A confusing documentary.
Every major humanitarian crisis seems to be treated as a referendum on the humaneness of the most developed countries. Whether it’s earthquake in Haiti, famine in Yemen or mass slaughter in Libya, the crux of the issue in North America seems to be whether we are willing to marshal our prodigious resources to go over and “do something” about it. There is an inherent paternalism in this akin to the colonialist mindset that excused European and US expansion throughout the 19th century–which is likely the cause of the humanitarian crisis to begin with. In other words, humanitarian intervention is complicated. When extreme violence broke out in Syria in 2011, the inevitable question was soon leveled: will the US, with the most expensive military in human history, take action (read: send in troops)? As was shown in January’s The Final Year, the Obama administration was split but ultimately decided against a military intervention. That decision is at the center of the documentary Under the Wire, tracing the final days of war correspondent Marie Colvin, who died in a rocket attack in Homs, Syria in February 2012 after sneaking into the city with photographer Paul Conroy. The film is based on Conroy’s book about the events and is comprised mainly of his narration.
It is a confusing documentary. The primary purpose of the film remains elusive, as Under the Wire juggles between paean to Colvin and plea for intervention in Syria. It never commits to either track and, after the midway point, it shifts focus again to the minute details of the days after Colvin’s death, when Conroy and two other journalists who were injured in the bombing try to escape Homs alive. From tug-at-the-conscience-of-the-Western-world shots of babies dying in artillery strikes to flashbacks of Colvin’s undeniable bravery during the genocide in East Timor in the ‘90s to Blair Witch Project-style bouncy, nocturnal handheld camera work dramatizing Conroy’s fight to survive, the movie gives the viewer topical whiplash. When the credits roll there remains no answer to what the film was all about.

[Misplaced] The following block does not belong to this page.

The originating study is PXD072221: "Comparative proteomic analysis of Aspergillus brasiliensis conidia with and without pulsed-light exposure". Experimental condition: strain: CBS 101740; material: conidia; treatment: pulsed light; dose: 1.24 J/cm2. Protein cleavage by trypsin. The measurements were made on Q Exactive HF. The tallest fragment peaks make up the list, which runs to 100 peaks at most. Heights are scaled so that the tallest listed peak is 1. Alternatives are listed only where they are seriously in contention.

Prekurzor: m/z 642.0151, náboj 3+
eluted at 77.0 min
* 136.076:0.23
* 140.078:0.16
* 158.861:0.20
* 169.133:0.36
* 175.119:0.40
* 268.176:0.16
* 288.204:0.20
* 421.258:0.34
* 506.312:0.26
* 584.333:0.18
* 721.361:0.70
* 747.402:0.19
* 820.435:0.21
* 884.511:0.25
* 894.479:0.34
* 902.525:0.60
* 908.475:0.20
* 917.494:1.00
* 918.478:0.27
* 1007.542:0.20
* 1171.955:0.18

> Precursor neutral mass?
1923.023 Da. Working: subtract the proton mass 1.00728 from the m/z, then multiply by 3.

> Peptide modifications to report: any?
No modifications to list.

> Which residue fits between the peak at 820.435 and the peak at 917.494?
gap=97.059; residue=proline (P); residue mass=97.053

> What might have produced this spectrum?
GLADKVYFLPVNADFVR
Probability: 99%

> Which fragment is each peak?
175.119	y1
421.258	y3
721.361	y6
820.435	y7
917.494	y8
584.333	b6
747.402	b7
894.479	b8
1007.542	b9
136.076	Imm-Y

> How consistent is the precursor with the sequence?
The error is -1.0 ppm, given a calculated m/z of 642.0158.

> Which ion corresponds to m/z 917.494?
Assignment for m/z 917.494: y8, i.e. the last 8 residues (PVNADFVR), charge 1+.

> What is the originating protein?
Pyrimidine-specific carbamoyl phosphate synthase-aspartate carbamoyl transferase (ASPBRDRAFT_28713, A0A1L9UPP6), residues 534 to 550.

Furthermore, the film provides little context for the battle of Homs. It makes unsubstantiated claims about the battle being a one-way slaughter, when facts—like the fact that the siege lasted three years—would suggest that both sides were armed to the teeth. It does not complicate the notion that the US can go “fix” Syria by taking action (an omission made all the more glaring by director Chris Martin’s previous film, The War on Democracy, which revealed how nefarious US foreign policy often is). It suggests that Colvin and Conroy were renegades who were alone in reporting from Homs, when in reality there were several international correspondents in the area.
But even on the smallest scale, Under the Wire is vague. For example, a drainage tunnel that plays a crucial role in the film is simply described as “long”; surely, professional journalists can be more specific. The overall lack of specificity throughout should make viewers skeptical: It means that the filmmakers are either unwilling or incapable of being more precise, and either option is damning. As a work of cinema, the movie again comes up short, adopting a Greengrass-like rapid-cut editing style that makes the photography feel rushed, even though it released more than six years after the events. The film’s sound primarily consists of Conroy talking, which is not really dynamic. Worse, in multiple scenes a voiceover reads a six-year-old newspaper article, while other scenes show characters watching footage on their laptop, as if the article and footage are more worthy of attention than the documentary.
At least Under the Wire clarifies the most important issue: if this is the most persuasive argument that pro-interventionists can levy, it is fortunate that US Commanders-in-Chief have mostly kept US military personnel out of Syria since 2011.